South Bend, Indiana Mayor and presidential hopeful Pete Buttigieg unveiled “Healing and Belonging in America,” his sweeping plan to decriminalize all drug possession and focus on recovery instead of incarceration.
Buttigieg wants to decriminalize drugs, because data suggests that America’s current system of imprisoning drug offenders doesn’t actually lower addiction rates. According to data compiled by the Pew Research Center, increasing imprisonment to control drug addiction issues doesn’t solve the problem. Buttigieg mentioned similar research suggesting that “incarceration for drug offenses has no effect on drug misuse, drug arrests, or overdose deaths,” and “actually increases the rate of overdose deaths.” Recidivism happens when criminals learn additional bad behaviors in prison—and they often continue to find ways to get drugs inside prison walls.
In order to try another approach that might actually work, the mayor developed and revealed some of his own ideas. The former U.S. Naval Reserve officer highlighted his proposal to “decriminalize mental illness and addiction through diversion, treatment, and re-entry programs, decreasing the number of people incarcerated due to mental illness or substance use by 75 percent in the first term.” Under his plan, non-possession-related drug charges would be retroactively reduced or expunged.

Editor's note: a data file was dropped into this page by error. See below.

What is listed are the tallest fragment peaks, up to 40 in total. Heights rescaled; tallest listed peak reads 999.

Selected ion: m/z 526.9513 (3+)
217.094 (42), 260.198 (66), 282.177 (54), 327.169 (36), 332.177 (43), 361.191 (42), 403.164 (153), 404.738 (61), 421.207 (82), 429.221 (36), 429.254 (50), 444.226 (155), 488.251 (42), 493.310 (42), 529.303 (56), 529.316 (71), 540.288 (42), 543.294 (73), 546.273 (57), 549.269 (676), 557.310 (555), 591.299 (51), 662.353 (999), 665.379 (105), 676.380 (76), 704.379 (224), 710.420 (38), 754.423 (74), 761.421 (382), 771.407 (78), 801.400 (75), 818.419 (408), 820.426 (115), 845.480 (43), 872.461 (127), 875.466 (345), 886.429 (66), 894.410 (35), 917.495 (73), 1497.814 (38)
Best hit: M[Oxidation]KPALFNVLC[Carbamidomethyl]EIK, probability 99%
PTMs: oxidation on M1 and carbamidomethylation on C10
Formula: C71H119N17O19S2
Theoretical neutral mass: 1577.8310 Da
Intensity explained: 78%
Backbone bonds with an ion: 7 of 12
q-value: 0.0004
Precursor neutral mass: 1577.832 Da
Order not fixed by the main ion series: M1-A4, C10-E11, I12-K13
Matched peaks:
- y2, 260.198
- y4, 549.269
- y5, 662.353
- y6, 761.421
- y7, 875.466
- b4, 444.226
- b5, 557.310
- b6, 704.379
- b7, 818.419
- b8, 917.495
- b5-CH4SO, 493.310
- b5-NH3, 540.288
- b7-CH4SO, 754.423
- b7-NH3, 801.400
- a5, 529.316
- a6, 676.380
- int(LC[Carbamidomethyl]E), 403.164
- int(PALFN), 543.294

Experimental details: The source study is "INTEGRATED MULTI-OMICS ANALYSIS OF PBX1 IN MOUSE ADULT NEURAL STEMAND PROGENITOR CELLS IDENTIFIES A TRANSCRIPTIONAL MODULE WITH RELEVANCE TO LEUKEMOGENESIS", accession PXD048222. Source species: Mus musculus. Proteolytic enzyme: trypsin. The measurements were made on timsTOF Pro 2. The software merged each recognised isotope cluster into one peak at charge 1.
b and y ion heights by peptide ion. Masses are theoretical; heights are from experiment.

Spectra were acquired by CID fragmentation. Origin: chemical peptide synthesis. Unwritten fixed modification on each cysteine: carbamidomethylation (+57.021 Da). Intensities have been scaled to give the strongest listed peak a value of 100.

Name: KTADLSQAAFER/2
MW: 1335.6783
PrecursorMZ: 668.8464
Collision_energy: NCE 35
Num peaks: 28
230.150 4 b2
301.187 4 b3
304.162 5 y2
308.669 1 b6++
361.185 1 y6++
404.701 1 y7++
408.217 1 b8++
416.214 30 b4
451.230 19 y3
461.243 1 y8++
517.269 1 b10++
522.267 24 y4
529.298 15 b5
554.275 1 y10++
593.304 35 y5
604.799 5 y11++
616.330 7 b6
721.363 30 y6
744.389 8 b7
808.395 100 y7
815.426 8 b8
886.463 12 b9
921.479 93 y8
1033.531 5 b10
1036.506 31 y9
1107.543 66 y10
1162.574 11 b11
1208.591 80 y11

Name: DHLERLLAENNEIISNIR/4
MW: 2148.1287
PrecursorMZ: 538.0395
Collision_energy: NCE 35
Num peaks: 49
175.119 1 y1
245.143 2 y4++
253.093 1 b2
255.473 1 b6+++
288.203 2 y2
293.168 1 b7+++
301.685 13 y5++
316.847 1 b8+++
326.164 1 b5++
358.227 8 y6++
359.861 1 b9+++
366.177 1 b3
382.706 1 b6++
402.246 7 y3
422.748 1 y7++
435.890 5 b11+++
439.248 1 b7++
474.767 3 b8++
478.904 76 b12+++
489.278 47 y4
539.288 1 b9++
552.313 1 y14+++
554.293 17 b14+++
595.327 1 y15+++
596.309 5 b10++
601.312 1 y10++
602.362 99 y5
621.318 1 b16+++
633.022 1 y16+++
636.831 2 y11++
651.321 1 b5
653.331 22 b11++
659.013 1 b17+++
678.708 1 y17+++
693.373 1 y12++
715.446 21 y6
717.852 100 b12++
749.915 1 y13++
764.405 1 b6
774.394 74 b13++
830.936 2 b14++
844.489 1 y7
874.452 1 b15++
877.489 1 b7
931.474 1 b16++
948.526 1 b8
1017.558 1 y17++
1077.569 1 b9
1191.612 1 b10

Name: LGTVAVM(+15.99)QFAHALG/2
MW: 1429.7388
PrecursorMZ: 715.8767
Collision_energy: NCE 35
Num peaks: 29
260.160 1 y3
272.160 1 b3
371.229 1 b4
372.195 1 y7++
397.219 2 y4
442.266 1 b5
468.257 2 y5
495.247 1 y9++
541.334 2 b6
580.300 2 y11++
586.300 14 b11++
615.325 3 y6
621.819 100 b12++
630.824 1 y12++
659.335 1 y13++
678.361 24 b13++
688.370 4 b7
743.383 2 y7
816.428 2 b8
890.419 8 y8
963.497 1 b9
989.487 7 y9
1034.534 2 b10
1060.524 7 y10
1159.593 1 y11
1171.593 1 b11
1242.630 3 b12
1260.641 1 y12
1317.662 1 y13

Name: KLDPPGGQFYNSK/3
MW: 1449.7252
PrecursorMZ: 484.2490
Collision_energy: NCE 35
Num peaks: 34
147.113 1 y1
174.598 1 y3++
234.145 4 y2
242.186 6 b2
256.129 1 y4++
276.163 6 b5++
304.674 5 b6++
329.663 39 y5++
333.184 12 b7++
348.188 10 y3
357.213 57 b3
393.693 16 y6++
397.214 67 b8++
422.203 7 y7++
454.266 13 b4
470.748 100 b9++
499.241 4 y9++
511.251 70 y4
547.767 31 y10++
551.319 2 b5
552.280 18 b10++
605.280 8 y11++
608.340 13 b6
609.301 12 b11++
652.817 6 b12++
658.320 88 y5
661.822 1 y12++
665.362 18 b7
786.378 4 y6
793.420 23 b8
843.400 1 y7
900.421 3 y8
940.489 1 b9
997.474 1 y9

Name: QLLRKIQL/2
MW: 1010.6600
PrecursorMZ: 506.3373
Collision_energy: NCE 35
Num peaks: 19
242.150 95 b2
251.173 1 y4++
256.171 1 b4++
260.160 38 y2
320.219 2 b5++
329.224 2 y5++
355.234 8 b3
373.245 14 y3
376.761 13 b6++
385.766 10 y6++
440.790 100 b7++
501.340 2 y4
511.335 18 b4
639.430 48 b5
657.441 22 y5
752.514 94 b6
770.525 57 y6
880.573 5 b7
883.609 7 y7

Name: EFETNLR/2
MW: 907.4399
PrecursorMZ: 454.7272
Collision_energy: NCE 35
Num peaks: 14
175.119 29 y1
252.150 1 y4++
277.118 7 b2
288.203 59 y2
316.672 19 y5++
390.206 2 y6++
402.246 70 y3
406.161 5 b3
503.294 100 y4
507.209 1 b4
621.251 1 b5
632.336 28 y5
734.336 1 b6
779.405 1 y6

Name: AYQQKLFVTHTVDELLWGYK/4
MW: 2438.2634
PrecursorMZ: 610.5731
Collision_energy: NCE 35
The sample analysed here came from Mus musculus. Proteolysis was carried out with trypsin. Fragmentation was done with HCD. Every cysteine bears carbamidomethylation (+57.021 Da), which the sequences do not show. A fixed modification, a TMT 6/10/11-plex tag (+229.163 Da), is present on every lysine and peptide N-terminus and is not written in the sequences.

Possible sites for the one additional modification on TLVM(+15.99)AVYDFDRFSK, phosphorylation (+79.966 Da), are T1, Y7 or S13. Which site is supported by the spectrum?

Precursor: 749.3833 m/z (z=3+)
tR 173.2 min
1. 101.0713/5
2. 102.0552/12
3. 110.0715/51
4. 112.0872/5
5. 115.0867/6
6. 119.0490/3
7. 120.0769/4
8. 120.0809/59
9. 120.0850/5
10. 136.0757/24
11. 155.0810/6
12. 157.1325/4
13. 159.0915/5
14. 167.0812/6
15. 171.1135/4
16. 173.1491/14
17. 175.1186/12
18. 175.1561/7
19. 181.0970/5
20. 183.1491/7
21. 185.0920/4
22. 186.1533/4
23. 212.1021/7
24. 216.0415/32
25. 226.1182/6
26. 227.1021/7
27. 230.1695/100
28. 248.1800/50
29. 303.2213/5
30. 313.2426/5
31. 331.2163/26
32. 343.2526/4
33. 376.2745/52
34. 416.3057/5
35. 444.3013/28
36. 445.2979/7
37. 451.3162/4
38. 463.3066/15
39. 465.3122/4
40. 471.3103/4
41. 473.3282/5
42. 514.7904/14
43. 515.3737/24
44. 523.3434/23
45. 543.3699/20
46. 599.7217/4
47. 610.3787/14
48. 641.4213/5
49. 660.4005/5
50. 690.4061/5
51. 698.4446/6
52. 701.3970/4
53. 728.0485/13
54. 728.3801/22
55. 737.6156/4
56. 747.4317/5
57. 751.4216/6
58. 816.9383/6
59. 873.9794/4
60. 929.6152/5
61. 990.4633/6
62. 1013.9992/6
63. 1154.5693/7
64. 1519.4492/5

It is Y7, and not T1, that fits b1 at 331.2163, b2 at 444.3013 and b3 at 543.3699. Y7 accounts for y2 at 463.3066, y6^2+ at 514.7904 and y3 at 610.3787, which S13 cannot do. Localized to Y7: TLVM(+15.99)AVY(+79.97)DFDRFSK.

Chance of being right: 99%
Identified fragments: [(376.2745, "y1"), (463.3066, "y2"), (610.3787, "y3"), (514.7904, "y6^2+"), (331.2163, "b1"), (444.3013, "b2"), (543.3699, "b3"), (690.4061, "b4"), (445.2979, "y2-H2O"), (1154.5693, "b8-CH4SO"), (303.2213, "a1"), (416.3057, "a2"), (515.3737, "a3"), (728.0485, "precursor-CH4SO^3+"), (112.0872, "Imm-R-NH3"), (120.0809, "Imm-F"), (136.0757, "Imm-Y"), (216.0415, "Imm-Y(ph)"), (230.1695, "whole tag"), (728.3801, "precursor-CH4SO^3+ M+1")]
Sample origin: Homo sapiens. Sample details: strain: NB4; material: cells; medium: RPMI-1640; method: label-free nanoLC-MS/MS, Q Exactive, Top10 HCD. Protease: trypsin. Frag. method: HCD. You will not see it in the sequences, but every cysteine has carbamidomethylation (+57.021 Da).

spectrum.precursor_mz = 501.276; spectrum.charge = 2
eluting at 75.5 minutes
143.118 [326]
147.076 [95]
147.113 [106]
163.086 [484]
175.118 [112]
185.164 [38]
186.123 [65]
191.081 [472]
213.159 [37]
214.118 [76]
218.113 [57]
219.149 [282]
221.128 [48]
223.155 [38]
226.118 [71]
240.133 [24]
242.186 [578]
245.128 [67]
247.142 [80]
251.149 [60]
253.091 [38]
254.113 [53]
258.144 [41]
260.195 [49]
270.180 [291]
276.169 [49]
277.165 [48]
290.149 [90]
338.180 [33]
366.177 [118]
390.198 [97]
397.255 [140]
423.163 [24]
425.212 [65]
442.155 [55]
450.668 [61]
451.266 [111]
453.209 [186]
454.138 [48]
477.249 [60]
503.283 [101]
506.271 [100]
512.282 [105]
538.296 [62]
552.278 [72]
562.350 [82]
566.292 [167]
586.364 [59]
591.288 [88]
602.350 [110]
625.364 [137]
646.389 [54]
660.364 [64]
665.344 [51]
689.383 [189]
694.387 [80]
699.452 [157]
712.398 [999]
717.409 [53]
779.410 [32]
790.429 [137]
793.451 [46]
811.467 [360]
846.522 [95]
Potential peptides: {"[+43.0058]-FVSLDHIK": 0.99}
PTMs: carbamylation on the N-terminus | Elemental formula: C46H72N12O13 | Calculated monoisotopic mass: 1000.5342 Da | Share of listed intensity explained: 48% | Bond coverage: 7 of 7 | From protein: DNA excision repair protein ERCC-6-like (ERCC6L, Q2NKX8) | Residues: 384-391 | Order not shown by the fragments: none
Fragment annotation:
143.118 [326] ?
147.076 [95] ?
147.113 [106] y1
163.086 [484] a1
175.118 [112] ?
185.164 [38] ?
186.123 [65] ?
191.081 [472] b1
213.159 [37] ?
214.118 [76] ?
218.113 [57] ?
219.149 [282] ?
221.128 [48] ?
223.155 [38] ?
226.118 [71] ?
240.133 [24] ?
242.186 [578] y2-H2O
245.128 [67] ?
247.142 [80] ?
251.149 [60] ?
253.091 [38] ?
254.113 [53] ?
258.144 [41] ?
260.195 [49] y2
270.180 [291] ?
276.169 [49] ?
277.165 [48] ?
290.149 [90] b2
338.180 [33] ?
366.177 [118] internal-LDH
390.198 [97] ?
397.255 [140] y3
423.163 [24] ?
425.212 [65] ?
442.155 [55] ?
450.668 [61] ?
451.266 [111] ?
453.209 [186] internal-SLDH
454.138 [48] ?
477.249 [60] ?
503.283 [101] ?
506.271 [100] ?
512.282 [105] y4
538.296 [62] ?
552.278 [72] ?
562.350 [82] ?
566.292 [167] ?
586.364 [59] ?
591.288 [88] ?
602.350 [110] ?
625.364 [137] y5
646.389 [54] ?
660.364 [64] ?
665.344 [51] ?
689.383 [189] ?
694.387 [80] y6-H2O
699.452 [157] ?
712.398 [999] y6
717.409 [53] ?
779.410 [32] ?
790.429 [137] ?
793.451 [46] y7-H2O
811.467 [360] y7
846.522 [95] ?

The plan would involve eliminating incarceration for drug possession and reduce sentences for drug offenses. “To ensure that people with a mental illness or substance use disorder can heal,” Buttigieg wrote, “we will decriminalize these conditions.”
Our country is in the midst of a mental health and addiction crisis, worsened by decades of stigma and political neglect. I’ll bring a new approach, rooted in commitment and community, to tackle this crisis with the urgency it deserves. https://t.co/spBoh5KH4X
— Pete Buttigieg (@PeteButtigieg) August 23, 2019
He also proposed increasing availability to naloxone, which can reverse opioid overdoses, and increasing accessibility to syringe exchange programs. According to National Center for Health Statistics at the Centers for Disease Control and Prevention, opioid-related drug overdoses in America have skyrocketed over the past 20 years.
In Buttigieg’s earlier plan, “The Douglass Plan,” named after black American hero Frederick Douglass, he already outlined legalizing cannabis (and its surrounding disparate policies) and dismantling “racist structures” that prevent Black Americans from success in today’s world. According to TIME, Mayor Buttigieg is the first openly gay man to enter the presidential race and make it to the debate stage. His drug reform plan may be equally as pivotal.